Only the arrogant and presumptuous would take herself totally seriously when invited to speak to any group of technology experts, entrepreneurs with a healthy sprinkling of cognitive scientist in the mix. So, finding myself kicking off the second day of IKS-Community workshop in Paris, I was well aware of the audience and the challenge to offer appropriate and practical guidance about the marketplace for their ideas, developed and seminal.
First, the most interesting aspect of semantic technologists is that their work must be crafted in languages almost no non-computer scientist would understand while trying to present to other workers and consumers an easily used linguistic experience. To be successful, any application must not intrude into the workflow or intent of the user. Because semantic applications are, to date, focused primarily on textual language, the interface, operations and outputs require fluency (no matter what the language) between the application and the users.
Semantic Technology Issues May Be Philosophical but not Religious. My enjoyment comes in trying to interpret the inevitable dissonance between developer and the target audience and the tension required to resolve differences in ways to communicate. There is a sharp contrast between the language a computer scientist must use to “talk” to the computer, and the language and thinking process that the application user wants to and will use to make the computer perform a semantic operation. There is also a philosophical aspect when I contemplate all that goes into building a semantic application vs. the mental and linguistic processes that go into using it.
Second, it was great to be exposed to some very interesting demonstrations and I look forward to reflecting on and keeping track of what I saw. This community is a vital one with lots of energy, and they will need it to penetrate the landscape of competitors, potential partners, and early adopters. I was particularly interested in SalsaDev and Pool/Party, but that is just my personal bias and affinity with enterprise semantic tools that focus on vocabulary management issues and auto-categorization.
Readers from outside IKS should take full advantage of the very rich workshop content with links to presentations, demo sites, and related content. All the keynotes were stimulating and themes quite diverse.
Since the meeting, I have two more thoughts to share with the community. The first relates to early adopters and my comment about the energy required for an entrepreneur. Every time I meet talented professionals who are excited to launch a business and want me to join the team, I reflect on the intensity of my own journey, founding and nurturing a small software company. Periodically, an old prospect experience comes to mind that makes me realize how much personal learning went into my venture. The ratio of prospects to sales was large but with every loss was a new message. It has only come to me now how much was invested in early adopters, those that actually became customers were, at times, the wrong ones.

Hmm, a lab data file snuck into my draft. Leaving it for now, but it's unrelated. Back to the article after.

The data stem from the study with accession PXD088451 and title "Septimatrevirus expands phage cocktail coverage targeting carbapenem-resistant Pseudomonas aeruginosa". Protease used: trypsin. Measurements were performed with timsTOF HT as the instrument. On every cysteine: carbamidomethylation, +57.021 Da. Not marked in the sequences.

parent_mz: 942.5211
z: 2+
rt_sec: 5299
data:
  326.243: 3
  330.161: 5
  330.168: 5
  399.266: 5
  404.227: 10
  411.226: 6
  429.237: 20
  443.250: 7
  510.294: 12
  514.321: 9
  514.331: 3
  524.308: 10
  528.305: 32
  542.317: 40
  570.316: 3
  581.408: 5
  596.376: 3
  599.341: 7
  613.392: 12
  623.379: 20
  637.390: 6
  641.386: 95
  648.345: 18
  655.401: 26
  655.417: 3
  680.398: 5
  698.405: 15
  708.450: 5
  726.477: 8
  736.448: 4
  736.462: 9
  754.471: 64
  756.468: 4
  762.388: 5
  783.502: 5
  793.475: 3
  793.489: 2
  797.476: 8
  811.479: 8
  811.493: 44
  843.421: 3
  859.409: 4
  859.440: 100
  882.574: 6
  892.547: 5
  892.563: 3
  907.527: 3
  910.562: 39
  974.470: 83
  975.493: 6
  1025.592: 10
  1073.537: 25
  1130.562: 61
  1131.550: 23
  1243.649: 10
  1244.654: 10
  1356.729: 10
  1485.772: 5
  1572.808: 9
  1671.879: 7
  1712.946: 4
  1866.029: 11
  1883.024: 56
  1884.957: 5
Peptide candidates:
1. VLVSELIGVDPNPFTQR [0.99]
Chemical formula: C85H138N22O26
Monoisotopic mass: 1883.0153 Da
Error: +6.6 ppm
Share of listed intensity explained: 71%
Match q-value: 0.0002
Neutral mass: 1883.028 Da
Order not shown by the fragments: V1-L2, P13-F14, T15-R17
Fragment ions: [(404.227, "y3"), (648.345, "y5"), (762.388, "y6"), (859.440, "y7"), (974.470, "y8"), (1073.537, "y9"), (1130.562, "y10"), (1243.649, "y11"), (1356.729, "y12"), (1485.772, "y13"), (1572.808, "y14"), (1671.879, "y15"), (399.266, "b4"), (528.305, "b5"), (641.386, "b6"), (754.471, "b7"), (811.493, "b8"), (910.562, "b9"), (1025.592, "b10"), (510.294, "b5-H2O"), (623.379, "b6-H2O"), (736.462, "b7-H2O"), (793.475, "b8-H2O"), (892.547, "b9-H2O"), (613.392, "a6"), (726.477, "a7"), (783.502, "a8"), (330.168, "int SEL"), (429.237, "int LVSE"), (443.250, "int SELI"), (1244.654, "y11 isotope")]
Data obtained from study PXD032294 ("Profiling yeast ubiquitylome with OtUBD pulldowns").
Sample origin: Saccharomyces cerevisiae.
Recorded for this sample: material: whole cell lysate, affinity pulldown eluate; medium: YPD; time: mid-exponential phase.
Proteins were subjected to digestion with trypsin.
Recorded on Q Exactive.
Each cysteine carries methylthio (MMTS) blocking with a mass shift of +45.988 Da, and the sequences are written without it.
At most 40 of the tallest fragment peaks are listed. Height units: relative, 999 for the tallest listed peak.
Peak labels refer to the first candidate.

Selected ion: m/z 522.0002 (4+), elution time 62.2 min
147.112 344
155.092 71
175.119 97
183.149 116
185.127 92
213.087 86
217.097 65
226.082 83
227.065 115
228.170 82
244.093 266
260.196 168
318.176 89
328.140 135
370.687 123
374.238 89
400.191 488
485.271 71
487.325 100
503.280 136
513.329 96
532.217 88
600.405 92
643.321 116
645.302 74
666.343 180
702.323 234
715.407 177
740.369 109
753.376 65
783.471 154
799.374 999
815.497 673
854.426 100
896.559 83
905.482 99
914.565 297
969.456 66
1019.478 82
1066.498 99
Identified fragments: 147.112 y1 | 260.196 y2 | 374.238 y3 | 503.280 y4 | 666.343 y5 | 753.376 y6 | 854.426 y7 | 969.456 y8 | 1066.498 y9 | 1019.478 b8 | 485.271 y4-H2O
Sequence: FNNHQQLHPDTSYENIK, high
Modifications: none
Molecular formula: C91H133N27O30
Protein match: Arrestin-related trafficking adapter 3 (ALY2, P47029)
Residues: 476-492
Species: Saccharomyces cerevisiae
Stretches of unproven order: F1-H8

In fact, early adopters are truly business partners and they have just as much invested as the entrepreneur. It is easy to be taken by the enthusiasm of an early adopter, without being critically aware of the path they may take you on – a path that may not be sensible from a business perspective. I could have made a whole talk on some overreaching early adopters that took me for a ride; these were interesting journeys during which we partnered and developed close bonds, but this was not necessarily right for the business.
My second thought follows on some guidance summarized on slides 11 (where there is early growth in semantic technologies in vertical markets) and 17 (which illustrates the diversity of types of companies working semantic technologies into their product and service offerings). A specific area that I did not mention is the entire field of medical records management and the potential for contributing tools to further the practice of evidence-based-medicine. For the open source, semantic CMS community your entrée would be into institutions that have constrained budgets (hospital and healthcare networks, government and academic institutions). The availability of the richly built out UMLS vocabulary makes the linguistic hurdle a bit more manageable, although never easy. With pressures to control costs across all medical areas, especially intense in the U. S., the right partners and early adopters could afford many possible application opportunities for IKS members.
Thank you for your warm welcome to the community and I’ll look for more communiques from the EU field operations.